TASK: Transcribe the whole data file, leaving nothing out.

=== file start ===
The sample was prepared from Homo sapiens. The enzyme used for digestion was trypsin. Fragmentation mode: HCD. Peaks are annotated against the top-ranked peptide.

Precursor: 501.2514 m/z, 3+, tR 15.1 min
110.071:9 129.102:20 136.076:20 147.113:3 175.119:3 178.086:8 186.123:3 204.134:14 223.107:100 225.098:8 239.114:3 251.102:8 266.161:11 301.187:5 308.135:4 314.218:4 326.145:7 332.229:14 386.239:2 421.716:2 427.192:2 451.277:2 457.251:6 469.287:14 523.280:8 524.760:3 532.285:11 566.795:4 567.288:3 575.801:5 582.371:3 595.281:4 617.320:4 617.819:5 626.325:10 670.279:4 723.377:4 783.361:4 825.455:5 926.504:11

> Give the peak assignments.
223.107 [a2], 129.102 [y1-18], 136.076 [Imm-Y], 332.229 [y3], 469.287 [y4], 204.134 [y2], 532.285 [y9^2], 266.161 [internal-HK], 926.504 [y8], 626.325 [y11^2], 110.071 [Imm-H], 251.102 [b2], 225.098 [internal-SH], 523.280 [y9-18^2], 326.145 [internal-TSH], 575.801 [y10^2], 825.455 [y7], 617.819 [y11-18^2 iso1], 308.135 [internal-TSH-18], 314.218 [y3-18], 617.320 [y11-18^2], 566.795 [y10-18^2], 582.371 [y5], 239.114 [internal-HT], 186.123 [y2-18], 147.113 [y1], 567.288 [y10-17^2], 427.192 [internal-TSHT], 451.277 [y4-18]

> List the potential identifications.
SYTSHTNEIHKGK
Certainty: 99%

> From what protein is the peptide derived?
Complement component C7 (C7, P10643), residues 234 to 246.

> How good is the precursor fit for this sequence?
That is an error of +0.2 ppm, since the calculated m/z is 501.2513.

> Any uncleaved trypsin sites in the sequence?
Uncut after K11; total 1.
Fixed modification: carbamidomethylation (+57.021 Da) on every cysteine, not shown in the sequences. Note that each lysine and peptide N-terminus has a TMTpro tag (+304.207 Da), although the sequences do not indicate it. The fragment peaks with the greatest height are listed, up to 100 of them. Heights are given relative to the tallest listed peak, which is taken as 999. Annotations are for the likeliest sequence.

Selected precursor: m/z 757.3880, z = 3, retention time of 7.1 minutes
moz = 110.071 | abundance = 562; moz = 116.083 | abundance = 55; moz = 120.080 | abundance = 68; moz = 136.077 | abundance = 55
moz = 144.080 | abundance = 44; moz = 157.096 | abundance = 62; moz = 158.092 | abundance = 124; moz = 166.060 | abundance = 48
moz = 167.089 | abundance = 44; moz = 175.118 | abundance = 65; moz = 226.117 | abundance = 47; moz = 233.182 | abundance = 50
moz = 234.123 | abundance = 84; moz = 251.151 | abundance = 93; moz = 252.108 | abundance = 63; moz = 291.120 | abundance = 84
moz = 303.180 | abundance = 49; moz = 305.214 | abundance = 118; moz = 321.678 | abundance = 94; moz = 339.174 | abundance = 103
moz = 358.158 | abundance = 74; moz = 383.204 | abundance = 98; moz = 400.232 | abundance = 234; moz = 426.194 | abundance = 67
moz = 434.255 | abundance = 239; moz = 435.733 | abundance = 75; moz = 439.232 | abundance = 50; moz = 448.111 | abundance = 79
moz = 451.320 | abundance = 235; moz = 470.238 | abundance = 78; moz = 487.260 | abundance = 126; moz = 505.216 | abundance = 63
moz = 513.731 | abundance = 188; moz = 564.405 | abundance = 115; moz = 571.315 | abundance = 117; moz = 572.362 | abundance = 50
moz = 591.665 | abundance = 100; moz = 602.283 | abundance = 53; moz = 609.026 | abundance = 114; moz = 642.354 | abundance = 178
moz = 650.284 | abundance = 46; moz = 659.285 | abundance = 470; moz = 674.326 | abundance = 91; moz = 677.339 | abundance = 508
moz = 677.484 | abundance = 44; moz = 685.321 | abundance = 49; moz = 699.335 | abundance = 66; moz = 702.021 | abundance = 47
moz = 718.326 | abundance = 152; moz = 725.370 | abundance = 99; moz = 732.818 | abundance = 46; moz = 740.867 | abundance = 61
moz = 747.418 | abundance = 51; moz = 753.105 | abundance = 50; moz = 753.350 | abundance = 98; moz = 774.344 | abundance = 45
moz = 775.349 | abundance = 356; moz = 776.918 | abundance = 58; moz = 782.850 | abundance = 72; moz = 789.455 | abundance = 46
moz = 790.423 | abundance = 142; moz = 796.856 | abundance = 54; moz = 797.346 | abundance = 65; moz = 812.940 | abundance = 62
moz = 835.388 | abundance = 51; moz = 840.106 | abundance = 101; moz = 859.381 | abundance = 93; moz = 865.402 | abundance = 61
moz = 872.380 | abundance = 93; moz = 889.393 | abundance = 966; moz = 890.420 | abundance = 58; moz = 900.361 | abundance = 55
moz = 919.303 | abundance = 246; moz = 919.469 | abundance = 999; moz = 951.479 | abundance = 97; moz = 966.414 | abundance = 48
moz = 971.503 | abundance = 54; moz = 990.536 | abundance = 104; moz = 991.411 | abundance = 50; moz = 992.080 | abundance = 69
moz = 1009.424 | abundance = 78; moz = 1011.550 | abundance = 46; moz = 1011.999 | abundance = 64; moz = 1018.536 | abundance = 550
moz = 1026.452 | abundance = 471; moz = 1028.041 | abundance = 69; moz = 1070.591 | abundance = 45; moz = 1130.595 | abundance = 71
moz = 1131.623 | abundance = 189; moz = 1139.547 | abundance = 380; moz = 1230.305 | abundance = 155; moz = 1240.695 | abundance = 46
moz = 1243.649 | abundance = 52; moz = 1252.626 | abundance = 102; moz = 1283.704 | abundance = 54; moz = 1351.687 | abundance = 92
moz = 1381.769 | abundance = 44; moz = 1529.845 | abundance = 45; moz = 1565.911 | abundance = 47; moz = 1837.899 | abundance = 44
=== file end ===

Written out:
The sample was prepared from Homo sapiens. The enzyme used for digestion was trypsin. Fragmentation mode: HCD. Peaks are annotated against the top-ranked peptide.

Precursor: 501.2514 m/z, 3+, tR 15.1 min
110.071:9 129.102:20 136.076:20 147.113:3 175.119:3 178.086:8 186.123:3 204.134:14 223.107:100 225.098:8 239.114:3 251.102:8 266.161:11 301.187:5 308.135:4 314.218:4 326.145:7 332.229:14 386.239:2 421.716:2 427.192:2 451.277:2 457.251:6 469.287:14 523.280:8 524.760:3 532.285:11 566.795:4 567.288:3 575.801:5 582.371:3 595.281:4 617.320:4 617.819:5 626.325:10 670.279:4 723.377:4 783.361:4 825.455:5 926.504:11

> Give the peak assignments.
223.107 [a2], 129.102 [y1-18], 136.076 [Imm-Y], 332.229 [y3], 469.287 [y4], 204.134 [y2], 532.285 [y9^2], 266.161 [internal-HK], 926.504 [y8], 626.325 [y11^2], 110.071 [Imm-H], 251.102 [b2], 225.098 [internal-SH], 523.280 [y9-18^2], 326.145 [internal-TSH], 575.801 [y10^2], 825.455 [y7], 617.819 [y11-18^2 iso1], 308.135 [internal-TSH-18], 314.218 [y3-18], 617.320 [y11-18^2], 566.795 [y10-18^2], 582.371 [y5], 239.114 [internal-HT], 186.123 [y2-18], 147.113 [y1], 567.288 [y10-17^2], 427.192 [internal-TSHT], 451.277 [y4-18]

> List the potential identifications.
SYTSHTNEIHKGK
Certainty: 99%

> From what protein is the peptide derived?
Complement component C7 (C7, P10643), residues 234 to 246.

> How good is the precursor fit for this sequence?
That is an error of +0.2 ppm, since the calculated m/z is 501.2513.

> Any uncleaved trypsin sites in the sequence?
Uncut after K11; total 1.
Fixed modification: carbamidomethylation (+57.021 Da) on every cysteine, not shown in the sequences. Note that each lysine and peptide N-terminus has a TMTpro tag (+304.207 Da), although the sequences do not indicate it. The fragment peaks with the greatest height are listed, up to 100 of them. Heights are given relative to the tallest listed peak, which is taken as 999. Annotations are for the likeliest sequence.

Selected precursor: m/z 757.3880, z = 3, retention time of 7.1 minutes
moz = 110.071 | abundance = 562; moz = 116.083 | abundance = 55; moz = 120.080 | abundance = 68; moz = 136.077 | abundance = 55
moz = 144.080 | abundance = 44; moz = 157.096 | abundance = 62; moz = 158.092 | abundance = 124; moz = 166.060 | abundance = 48
moz = 167.089 | abundance = 44; moz = 175.118 | abundance = 65; moz = 226.117 | abundance = 47; moz = 233.182 | abundance = 50
moz = 234.123 | abundance = 84; moz = 251.151 | abundance = 93; moz = 252.108 | abundance = 63; moz = 291.120 | abundance = 84
moz = 303.180 | abundance = 49; moz = 305.214 | abundance = 118; moz = 321.678 | abundance = 94; moz = 339.174 | abundance = 103
moz = 358.158 | abundance = 74; moz = 383.204 | abundance = 98; moz = 400.232 | abundance = 234; moz = 426.194 | abundance = 67
moz = 434.255 | abundance = 239; moz = 435.733 | abundance = 75; moz = 439.232 | abundance = 50; moz = 448.111 | abundance = 79
moz = 451.320 | abundance = 235; moz = 470.238 | abundance = 78; moz = 487.260 | abundance = 126; moz = 505.216 | abundance = 63
moz = 513.731 | abundance = 188; moz = 564.405 | abundance = 115; moz = 571.315 | abundance = 117; moz = 572.362 | abundance = 50
moz = 591.665 | abundance = 100; moz = 602.283 | abundance = 53; moz = 609.026 | abundance = 114; moz = 642.354 | abundance = 178
moz = 650.284 | abundance = 46; moz = 659.285 | abundance = 470; moz = 674.326 | abundance = 91; moz = 677.339 | abundance = 508
moz = 677.484 | abundance = 44; moz = 685.321 | abundance = 49; moz = 699.335 | abundance = 66; moz = 702.021 | abundance = 47
moz = 718.326 | abundance = 152; moz = 725.370 | abundance = 99; moz = 732.818 | abundance = 46; moz = 740.867 | abundance = 61
moz = 747.418 | abundance = 51; moz = 753.105 | abundance = 50; moz = 753.350 | abundance = 98; moz = 774.344 | abundance = 45
moz = 775.349 | abundance = 356; moz = 776.918 | abundance = 58; moz = 782.850 | abundance = 72; moz = 789.455 | abundance = 46
moz = 790.423 | abundance = 142; moz = 796.856 | abundance = 54; moz = 797.346 | abundance = 65; moz = 812.940 | abundance = 62
moz = 835.388 | abundance = 51; moz = 840.106 | abundance = 101; moz = 859.381 | abundance = 93; moz = 865.402 | abundance = 61
moz = 872.380 | abundance = 93; moz = 889.393 | abundance = 966; moz = 890.420 | abundance = 58; moz = 900.361 | abundance = 55
moz = 919.303 | abundance = 246; moz = 919.469 | abundance = 999; moz = 951.479 | abundance = 97; moz = 966.414 | abundance = 48
moz = 971.503 | abundance = 54; moz = 990.536 | abundance = 104; moz = 991.411 | abundance = 50; moz = 992.080 | abundance = 69
moz = 1009.424 | abundance = 78; moz = 1011.550 | abundance = 46; moz = 1011.999 | abundance = 64; moz = 1018.536 | abundance = 550
moz = 1026.452 | abundance = 471; moz = 1028.041 | abundance = 69; moz = 1070.591 | abundance = 45; moz = 1130.595 | abundance = 71
moz = 1131.623 | abundance = 189; moz = 1139.547 | abundance = 380; moz = 1230.305 | abundance = 155; moz = 1240.695 | abundance = 46
moz = 1243.649 | abundance = 52; moz = 1252.626 | abundance = 102; moz = 1283.704 | abundance = 54; moz = 1351.687 | abundance = 92
moz = 1381.769 | abundance = 44; moz = 1529.845 | abundance = 45; moz = 1565.911 | abundance = 47; moz = 1837.899 | abundance = 44